While the previous two poems dealt with hostile, life-denying winter landscapes, "To a Child Running with Outstretched Arms in Canyon de Chelly" communicates the exhilaration and joy derived from the spectacular scenery near Chinle, New Mexico, where Momaday spent a brief part of his childhood. The poem can therefore be seen as a projection of Momaday's own wonder and delight into the figure of the child. The idea of "spirit of place" is related to aesthetic and historical considerations in this poem. The play of light and shadow as well as the natural stone sculptures which abound in the canyon appeal to the aesthetic sense.

But it is not only in geographical terms that "the backdrop is immense." Rock paintings and ruins of cliff dwellings are silent witnesses to the culture of the Anazasi, the Ancient Ones, who lived in Canyon de Chelly centuries before the Navajos made it their home. Here also the Navajos made their brave if futile stand against Kit Carson's military expedition in 1864, which led to the enforced relocation of the tribe known as the Long Walk, perhaps the darkest chapter in Navajo history. But the Navajos returned, and their sense of belonging to a homeland of majestic beauty is ample reason for excitement and joy.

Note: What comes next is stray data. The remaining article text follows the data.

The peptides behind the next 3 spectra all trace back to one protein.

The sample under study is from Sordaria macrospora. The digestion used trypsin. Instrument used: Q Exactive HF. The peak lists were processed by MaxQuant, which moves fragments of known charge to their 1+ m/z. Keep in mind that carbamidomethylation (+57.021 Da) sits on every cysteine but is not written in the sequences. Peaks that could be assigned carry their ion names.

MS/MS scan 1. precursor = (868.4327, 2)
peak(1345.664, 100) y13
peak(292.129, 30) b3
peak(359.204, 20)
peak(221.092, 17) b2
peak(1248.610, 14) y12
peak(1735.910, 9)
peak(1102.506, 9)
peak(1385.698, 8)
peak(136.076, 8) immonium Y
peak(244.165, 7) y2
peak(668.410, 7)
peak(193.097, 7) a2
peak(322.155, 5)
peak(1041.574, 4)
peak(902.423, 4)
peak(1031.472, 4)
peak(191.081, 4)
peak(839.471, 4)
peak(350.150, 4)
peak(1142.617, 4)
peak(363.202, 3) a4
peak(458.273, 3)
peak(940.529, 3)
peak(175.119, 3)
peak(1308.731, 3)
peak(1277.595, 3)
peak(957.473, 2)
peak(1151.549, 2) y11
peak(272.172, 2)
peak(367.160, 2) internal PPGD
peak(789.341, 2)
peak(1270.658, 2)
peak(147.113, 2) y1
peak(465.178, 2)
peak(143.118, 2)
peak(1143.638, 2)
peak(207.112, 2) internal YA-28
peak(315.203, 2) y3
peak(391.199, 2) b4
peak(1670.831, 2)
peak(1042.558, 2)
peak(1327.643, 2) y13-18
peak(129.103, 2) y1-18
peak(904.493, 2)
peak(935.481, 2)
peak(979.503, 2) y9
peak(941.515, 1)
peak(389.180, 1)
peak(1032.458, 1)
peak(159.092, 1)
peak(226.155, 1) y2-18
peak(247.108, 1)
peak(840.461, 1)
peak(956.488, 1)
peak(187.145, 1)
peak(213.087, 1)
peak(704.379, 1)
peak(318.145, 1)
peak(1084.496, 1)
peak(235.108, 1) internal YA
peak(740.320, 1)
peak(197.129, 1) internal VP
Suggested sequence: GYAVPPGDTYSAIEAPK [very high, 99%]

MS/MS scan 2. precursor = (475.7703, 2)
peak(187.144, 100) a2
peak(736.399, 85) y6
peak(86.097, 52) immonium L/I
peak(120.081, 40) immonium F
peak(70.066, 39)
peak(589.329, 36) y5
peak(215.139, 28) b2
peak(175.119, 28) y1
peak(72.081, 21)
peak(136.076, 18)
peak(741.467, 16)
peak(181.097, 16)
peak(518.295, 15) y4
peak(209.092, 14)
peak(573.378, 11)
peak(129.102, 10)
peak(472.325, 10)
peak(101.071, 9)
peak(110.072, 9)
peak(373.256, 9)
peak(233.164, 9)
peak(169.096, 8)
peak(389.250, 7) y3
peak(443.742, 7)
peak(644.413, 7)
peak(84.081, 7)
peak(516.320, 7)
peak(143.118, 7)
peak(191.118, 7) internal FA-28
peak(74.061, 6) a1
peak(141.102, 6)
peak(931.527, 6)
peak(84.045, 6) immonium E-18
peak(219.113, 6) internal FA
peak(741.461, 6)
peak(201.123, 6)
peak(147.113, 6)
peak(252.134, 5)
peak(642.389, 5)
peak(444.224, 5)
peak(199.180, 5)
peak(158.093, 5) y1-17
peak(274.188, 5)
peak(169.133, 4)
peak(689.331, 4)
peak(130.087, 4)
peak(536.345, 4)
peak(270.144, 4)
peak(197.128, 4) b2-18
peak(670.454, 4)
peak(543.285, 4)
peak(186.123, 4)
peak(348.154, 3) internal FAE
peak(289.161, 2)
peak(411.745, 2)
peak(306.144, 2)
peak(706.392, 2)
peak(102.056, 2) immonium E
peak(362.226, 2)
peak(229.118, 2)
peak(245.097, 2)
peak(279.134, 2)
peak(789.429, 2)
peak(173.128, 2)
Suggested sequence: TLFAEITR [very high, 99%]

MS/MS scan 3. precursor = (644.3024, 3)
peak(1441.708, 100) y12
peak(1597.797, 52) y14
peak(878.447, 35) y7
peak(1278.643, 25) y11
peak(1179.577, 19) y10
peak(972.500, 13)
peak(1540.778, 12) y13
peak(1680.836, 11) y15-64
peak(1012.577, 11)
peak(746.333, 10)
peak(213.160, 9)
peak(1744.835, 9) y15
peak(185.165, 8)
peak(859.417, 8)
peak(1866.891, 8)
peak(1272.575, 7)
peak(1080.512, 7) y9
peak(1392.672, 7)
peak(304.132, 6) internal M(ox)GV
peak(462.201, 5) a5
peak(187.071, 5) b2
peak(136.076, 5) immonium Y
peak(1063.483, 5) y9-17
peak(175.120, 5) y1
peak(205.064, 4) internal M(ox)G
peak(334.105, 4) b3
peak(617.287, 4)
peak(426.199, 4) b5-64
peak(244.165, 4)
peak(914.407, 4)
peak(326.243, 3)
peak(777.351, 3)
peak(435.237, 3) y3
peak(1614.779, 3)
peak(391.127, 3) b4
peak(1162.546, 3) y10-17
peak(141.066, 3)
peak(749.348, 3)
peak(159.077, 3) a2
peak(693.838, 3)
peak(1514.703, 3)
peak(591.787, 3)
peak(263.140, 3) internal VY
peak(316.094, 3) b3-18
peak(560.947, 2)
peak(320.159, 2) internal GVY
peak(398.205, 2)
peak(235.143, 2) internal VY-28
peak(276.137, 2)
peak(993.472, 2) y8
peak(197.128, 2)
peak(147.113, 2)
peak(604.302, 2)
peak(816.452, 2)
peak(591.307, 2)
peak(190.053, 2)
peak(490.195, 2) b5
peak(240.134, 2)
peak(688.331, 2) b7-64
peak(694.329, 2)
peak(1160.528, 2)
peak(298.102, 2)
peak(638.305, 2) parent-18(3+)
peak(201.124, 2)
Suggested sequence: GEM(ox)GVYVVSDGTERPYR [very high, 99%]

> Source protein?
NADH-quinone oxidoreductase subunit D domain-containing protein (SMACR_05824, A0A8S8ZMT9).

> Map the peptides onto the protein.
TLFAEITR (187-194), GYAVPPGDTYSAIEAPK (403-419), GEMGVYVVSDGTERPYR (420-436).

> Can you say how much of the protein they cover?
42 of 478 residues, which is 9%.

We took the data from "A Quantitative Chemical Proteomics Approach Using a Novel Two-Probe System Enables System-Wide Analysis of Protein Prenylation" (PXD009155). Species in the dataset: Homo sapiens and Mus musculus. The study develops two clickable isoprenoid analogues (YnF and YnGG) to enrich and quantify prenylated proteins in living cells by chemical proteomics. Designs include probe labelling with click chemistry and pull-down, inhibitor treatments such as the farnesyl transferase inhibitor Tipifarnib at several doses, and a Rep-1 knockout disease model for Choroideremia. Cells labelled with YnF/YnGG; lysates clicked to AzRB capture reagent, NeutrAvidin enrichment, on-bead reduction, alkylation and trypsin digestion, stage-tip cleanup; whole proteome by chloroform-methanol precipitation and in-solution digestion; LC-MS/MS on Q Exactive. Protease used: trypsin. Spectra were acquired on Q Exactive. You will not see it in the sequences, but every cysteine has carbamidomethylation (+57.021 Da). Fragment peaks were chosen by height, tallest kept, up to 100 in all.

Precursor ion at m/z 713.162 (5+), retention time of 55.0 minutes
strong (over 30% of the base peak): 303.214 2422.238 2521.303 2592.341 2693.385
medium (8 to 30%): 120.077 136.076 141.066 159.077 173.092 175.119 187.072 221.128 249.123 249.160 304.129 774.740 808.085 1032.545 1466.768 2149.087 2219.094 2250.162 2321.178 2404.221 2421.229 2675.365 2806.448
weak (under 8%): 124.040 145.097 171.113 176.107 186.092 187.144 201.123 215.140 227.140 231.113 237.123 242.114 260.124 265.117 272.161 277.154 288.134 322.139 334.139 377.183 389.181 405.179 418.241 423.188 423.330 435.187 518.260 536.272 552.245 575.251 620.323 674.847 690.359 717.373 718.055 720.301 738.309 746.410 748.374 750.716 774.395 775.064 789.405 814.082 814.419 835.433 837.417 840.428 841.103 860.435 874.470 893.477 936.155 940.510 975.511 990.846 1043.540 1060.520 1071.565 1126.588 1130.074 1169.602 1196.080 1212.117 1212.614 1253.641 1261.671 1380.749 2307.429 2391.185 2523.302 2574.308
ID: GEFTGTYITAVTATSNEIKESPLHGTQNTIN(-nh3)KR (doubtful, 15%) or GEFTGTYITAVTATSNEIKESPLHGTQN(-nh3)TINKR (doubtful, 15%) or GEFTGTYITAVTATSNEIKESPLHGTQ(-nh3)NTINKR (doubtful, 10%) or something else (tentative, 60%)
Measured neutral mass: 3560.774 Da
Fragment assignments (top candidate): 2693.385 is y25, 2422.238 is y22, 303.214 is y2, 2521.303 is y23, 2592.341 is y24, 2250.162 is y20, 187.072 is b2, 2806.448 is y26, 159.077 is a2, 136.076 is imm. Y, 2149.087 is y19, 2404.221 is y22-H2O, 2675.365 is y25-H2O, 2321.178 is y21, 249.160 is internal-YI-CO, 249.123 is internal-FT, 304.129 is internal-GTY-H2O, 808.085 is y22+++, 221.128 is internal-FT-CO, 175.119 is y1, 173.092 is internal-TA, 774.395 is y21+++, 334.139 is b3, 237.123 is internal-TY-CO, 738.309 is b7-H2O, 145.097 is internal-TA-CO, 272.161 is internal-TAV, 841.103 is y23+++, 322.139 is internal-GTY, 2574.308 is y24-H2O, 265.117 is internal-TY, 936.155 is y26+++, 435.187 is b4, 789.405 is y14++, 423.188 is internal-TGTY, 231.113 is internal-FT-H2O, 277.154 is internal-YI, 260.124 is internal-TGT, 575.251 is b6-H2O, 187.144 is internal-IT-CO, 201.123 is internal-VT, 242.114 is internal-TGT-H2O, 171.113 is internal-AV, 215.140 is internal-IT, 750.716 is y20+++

"Long Shadows at Dulce" is written in syllabic verse of six syllables to the line and consists of four individually numbered stanzas, each of which represents a miniature poem in its own right. These four stanzas capture in a highly personal, imagistic manner the mood and activities of autumn at Dulce, a small town on the Jicarilla Apache Reservation in northern New Mexico. Although only two months are referred to by name, the four stanzas form a sequence from September to December. In its progression through the season, its compressed imagistic form, and perhaps even in the title the poem shows parallels to Yvor Winters's poetic cycle "The Magpie's Shadow." Winters's one-line poems are reflections on a year at Madrid, a coal mining camp twenty miles south of Santa Fe where he taught grade school in 1922 after recovering from tuberculosis. Momaday's poem is a commemoration of impressions during a brief stay at Dulce where he worked as a schoolteacher in 1958.